RADNOR, Pa. (Aug. 29, 2019)—On Sept. 19, Tarana Burke, Founder of the Me Too movement and social justice activist, will receive the Ivy Young Willis and Martha Willis Dale Award during a ceremony at Cabrini University.
Awarded annually, the Ivy Young Willis and Martha Willis Dale Award recognizes women who have made outstanding contributions in the field of public affairs.
- All are welcome to attend this free event
Register by Sept. 12 to ensure your seat
For more than 25 years, activist and advocate Tarana J. Burke has worked at the intersection of racial justice, arts and culture, and sexual violence. Fueled by commitments to interrupt sexual violence and other systemic inequalities disproportionately impacting marginalized people, particularly black women and girls, Burke has created and led various campaigns, including the Me Too movement, focused on increasing access to resources and support for impacted communities.
A proud native of the Bronx, Burke’s passion for community organizing began in the late 1980s when she joined The 21st Century Youth Leadership Movement and led campaigns on issues including racial discrimination, housing inequality, and economic justice. Her organizing and advocacy work continued in college and remains a pillar of her professional life, which she began in Selma, Alabama. In Selma, she assisted the 21st Century Youth Leadership Movement in the mentoring of youth leaders, served as a curator and consultant at the National Voting Rights Museum and Institute, played a continuing role in organizing the annual commemoration of the Selma Voting Rights Struggle and events leading up to the Selma to Montgomery March, and created and oversaw cultural programs for underserved youth in Alabama as Executive Director of the Black Belt Arts and Cultural Center.
In 2003, Burke co-founded Just Be Inc., an organization committed to the leadership development and wellness of Black girls. After too many encounters with young people whose lives were affected by sexual violence, Burke realized how many were suffering through abuse without access to resources, safe spaces, and support. In 2006, she began working with students in the Black Belt using Me Too to fill that void and serve as a tool for healing, education, and action. In the years following, the Me Too movement expanded beyond young people to include adults, queer and trans folks, and all marginalized groups.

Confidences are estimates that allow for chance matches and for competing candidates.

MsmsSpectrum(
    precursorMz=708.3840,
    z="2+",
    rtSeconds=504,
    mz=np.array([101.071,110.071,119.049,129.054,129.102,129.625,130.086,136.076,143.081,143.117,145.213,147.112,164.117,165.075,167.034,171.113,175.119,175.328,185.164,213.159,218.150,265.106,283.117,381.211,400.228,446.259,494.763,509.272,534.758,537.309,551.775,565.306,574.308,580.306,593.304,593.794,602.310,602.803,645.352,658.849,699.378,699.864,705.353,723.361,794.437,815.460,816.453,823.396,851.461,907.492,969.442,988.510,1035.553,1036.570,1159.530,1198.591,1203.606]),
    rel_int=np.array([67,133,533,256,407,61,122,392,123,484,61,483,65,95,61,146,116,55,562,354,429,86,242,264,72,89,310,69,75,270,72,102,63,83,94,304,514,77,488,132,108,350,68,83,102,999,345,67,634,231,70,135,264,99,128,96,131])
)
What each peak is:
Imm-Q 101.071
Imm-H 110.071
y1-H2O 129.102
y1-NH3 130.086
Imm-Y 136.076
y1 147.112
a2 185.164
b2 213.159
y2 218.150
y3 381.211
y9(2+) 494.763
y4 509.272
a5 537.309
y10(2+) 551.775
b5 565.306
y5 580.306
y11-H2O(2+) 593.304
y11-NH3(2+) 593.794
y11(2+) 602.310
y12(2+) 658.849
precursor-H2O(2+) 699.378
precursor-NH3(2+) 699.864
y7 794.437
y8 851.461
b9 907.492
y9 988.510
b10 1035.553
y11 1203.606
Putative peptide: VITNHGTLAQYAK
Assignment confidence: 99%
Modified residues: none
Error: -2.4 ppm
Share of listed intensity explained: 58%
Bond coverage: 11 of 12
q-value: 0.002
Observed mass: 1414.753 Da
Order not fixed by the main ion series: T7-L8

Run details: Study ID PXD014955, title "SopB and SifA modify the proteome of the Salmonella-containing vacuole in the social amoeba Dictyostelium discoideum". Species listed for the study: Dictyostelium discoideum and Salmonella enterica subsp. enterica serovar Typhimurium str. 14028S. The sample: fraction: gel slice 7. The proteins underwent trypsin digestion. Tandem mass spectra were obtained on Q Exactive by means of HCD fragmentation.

In October 2017, #MeToo became a viral phenomenon that quickly spread around the world. Burke emerged as a global leader in the evolving conversation around sexual violence and the need for survivor-centered solutions. Her theory of using empathy to empower survivors is changing the way the world thinks about and engages with survivors. Her belief that healing isn’t a destination, but a journey has touched and inspired millions of survivors who previously lived with the pain, shame, and trauma of their assaults in isolation.
Burke was named Time Magazine 2017 Person of the Year along with the “Silence Breakers,” a group recognized for standing up against sexual harassment and violence. In 2018, she was featured on the covers of Time Magazine as one of the 100 most influential people in the world and Variety Magazine’s Power of Women issue. She is the recipient of the Ridenhour Prize, The Change Makers Award from Black Girls Rock, and topped the 2018 The Root 100 list as the most influential African American.
Through the generosity of their respective families, friends, and alumni, the Ivy Young Willis and Martha Willis Dale Award was established in 1992 by William G. Willis to honor Ivy, his late wife, and later modified in 2014 by John Dale to honor Martha, his late wife and daughter of Ivy and William. The award and program are dedicated to their memories and their strong beliefs that women have a unique talent for improving the climate and conduct of public affairs.
For more information, visit cabrini.edu/willisaward.
About Cabrini University
Founded in 1957 by the Missionary Sisters of the Sacred Heart of Jesus, Cabrini University is a Catholic institution that empowers students to become advocates of social change through an Education of the Heart, focusing on academic excellence, community engagement, and leadership development.
Cabrini enrolls approximately 1,700 undergraduates in more than 40 majors and several pre-professional programs, concentrations, and minors on its serene 112-acre campus located 30 minutes from Philadelphia. Approximately 900 students pursue graduate, doctoral, and professional studies programs at Cabrini’s main campus in Radnor, PA, at five off-campus locations, and through online programs.